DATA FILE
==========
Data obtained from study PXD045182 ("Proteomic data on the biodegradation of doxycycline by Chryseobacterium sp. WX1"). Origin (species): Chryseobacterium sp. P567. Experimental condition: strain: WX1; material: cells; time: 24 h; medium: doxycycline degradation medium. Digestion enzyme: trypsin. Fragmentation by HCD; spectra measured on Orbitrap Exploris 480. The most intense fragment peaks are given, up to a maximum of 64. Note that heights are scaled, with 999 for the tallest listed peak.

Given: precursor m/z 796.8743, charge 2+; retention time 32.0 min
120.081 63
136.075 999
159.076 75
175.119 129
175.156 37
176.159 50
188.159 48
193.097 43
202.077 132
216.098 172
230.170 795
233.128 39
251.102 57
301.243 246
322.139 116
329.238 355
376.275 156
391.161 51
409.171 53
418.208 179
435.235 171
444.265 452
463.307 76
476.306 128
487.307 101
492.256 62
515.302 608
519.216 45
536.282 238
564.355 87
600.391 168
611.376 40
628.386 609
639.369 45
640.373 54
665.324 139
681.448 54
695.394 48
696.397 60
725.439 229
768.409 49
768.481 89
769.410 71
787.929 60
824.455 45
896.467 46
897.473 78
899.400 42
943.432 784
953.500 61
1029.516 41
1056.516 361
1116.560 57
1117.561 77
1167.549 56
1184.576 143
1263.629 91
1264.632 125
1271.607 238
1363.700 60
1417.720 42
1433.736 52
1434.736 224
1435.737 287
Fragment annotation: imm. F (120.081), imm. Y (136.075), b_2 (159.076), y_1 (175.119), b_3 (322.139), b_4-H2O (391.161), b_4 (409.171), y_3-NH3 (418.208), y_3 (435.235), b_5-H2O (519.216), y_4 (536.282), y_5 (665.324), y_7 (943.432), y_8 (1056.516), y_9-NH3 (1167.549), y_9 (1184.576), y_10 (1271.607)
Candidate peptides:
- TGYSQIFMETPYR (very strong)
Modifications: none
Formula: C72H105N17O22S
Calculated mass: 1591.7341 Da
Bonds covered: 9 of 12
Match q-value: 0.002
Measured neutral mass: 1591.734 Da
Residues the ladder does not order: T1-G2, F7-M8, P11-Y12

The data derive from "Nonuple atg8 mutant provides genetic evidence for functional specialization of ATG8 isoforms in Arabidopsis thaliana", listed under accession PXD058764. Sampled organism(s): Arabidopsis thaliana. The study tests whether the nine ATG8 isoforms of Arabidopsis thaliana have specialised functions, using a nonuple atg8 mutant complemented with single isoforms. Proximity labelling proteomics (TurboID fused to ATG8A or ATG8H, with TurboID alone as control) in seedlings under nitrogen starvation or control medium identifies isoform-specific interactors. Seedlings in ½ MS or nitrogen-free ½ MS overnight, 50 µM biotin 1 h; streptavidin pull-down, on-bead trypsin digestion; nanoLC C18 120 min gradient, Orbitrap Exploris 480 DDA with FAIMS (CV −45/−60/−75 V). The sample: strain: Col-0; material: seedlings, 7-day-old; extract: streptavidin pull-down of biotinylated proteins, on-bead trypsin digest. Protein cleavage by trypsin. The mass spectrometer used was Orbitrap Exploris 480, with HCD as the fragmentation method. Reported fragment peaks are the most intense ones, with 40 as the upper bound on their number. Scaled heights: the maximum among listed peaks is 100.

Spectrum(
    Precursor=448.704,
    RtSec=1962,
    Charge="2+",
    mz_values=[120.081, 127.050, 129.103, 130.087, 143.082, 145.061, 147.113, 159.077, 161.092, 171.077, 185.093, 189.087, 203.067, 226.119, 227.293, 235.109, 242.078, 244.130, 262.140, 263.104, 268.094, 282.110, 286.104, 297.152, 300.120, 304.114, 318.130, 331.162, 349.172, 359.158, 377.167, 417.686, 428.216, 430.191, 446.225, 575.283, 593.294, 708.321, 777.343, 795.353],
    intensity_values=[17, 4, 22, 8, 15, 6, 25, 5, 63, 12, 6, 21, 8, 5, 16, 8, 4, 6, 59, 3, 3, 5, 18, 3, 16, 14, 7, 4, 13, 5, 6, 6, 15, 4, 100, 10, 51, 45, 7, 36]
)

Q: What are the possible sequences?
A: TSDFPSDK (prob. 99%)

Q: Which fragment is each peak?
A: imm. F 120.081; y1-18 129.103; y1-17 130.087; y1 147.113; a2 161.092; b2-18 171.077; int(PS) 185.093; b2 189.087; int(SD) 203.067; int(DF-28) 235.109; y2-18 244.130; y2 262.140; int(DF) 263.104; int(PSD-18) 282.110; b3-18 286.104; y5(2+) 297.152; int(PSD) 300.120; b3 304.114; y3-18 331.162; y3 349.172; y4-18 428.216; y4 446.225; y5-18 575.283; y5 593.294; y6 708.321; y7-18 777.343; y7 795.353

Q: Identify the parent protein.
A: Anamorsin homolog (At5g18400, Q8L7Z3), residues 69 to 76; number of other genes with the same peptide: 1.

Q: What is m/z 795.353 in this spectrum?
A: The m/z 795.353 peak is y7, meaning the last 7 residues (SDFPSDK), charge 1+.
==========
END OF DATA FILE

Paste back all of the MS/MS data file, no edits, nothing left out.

Data obtained from study PXD045182 ("Proteomic data on the biodegradation of doxycycline by Chryseobacterium sp. WX1"). Origin (species): Chryseobacterium sp. P567. Experimental condition: strain: WX1; material: cells; time: 24 h; medium: doxycycline degradation medium. Digestion enzyme: trypsin. Fragmentation by HCD; spectra measured on Orbitrap Exploris 480. The most intense fragment peaks are given, up to a maximum of 64. Note that heights are scaled, with 999 for the tallest listed peak.

Given: precursor m/z 796.8743, charge 2+; retention time 32.0 min
120.081 63
136.075 999
159.076 75
175.119 129
175.156 37
176.159 50
188.159 48
193.097 43
202.077 132
216.098 172
230.170 795
233.128 39
251.102 57
301.243 246
322.139 116
329.238 355
376.275 156
391.161 51
409.171 53
418.208 179
435.235 171
444.265 452
463.307 76
476.306 128
487.307 101
492.256 62
515.302 608
519.216 45
536.282 238
564.355 87
600.391 168
611.376 40
628.386 609
639.369 45
640.373 54
665.324 139
681.448 54
695.394 48
696.397 60
725.439 229
768.409 49
768.481 89
769.410 71
787.929 60
824.455 45
896.467 46
897.473 78
899.400 42
943.432 784
953.500 61
1029.516 41
1056.516 361
1116.560 57
1117.561 77
1167.549 56
1184.576 143
1263.629 91
1264.632 125
1271.607 238
1363.700 60
1417.720 42
1433.736 52
1434.736 224
1435.737 287
Fragment annotation: imm. F (120.081), imm. Y (136.075), b_2 (159.076), y_1 (175.119), b_3 (322.139), b_4-H2O (391.161), b_4 (409.171), y_3-NH3 (418.208), y_3 (435.235), b_5-H2O (519.216), y_4 (536.282), y_5 (665.324), y_7 (943.432), y_8 (1056.516), y_9-NH3 (1167.549), y_9 (1184.576), y_10 (1271.607)
Candidate peptides:
- TGYSQIFMETPYR (very strong)
Modifications: none
Formula: C72H105N17O22S
Calculated mass: 1591.7341 Da
Bonds covered: 9 of 12
Match q-value: 0.002
Measured neutral mass: 1591.734 Da
Residues the ladder does not order: T1-G2, F7-M8, P11-Y12

The data derive from "Nonuple atg8 mutant provides genetic evidence for functional specialization of ATG8 isoforms in Arabidopsis thaliana", listed under accession PXD058764. Sampled organism(s): Arabidopsis thaliana. The study tests whether the nine ATG8 isoforms of Arabidopsis thaliana have specialised functions, using a nonuple atg8 mutant complemented with single isoforms. Proximity labelling proteomics (TurboID fused to ATG8A or ATG8H, with TurboID alone as control) in seedlings under nitrogen starvation or control medium identifies isoform-specific interactors. Seedlings in ½ MS or nitrogen-free ½ MS overnight, 50 µM biotin 1 h; streptavidin pull-down, on-bead trypsin digestion; nanoLC C18 120 min gradient, Orbitrap Exploris 480 DDA with FAIMS (CV −45/−60/−75 V). The sample: strain: Col-0; material: seedlings, 7-day-old; extract: streptavidin pull-down of biotinylated proteins, on-bead trypsin digest. Protein cleavage by trypsin. The mass spectrometer used was Orbitrap Exploris 480, with HCD as the fragmentation method. Reported fragment peaks are the most intense ones, with 40 as the upper bound on their number. Scaled heights: the maximum among listed peaks is 100.

Spectrum(
    Precursor=448.704,
    RtSec=1962,
    Charge="2+",
    mz_values=[120.081, 127.050, 129.103, 130.087, 143.082, 145.061, 147.113, 159.077, 161.092, 171.077, 185.093, 189.087, 203.067, 226.119, 227.293, 235.109, 242.078, 244.130, 262.140, 263.104, 268.094, 282.110, 286.104, 297.152, 300.120, 304.114, 318.130, 331.162, 349.172, 359.158, 377.167, 417.686, 428.216, 430.191, 446.225, 575.283, 593.294, 708.321, 777.343, 795.353],
    intensity_values=[17, 4, 22, 8, 15, 6, 25, 5, 63, 12, 6, 21, 8, 5, 16, 8, 4, 6, 59, 3, 3, 5, 18, 3, 16, 14, 7, 4, 13, 5, 6, 6, 15, 4, 100, 10, 51, 45, 7, 36]
)

Q: What are the possible sequences?
A: TSDFPSDK (prob. 99%)

Q: Which fragment is each peak?
A: imm. F 120.081; y1-18 129.103; y1-17 130.087; y1 147.113; a2 161.092; b2-18 171.077; int(PS) 185.093; b2 189.087; int(SD) 203.067; int(DF-28) 235.109; y2-18 244.130; y2 262.140; int(DF) 263.104; int(PSD-18) 282.110; b3-18 286.104; y5(2+) 297.152; int(PSD) 300.120; b3 304.114; y3-18 331.162; y3 349.172; y4-18 428.216; y4 446.225; y5-18 575.283; y5 593.294; y6 708.321; y7-18 777.343; y7 795.353

Q: Identify the parent protein.
A: Anamorsin homolog (At5g18400, Q8L7Z3), residues 69 to 76; number of other genes with the same peptide: 1.

Q: What is m/z 795.353 in this spectrum?
A: The m/z 795.353 peak is y7, meaning the last 7 residues (SDFPSDK), charge 1+.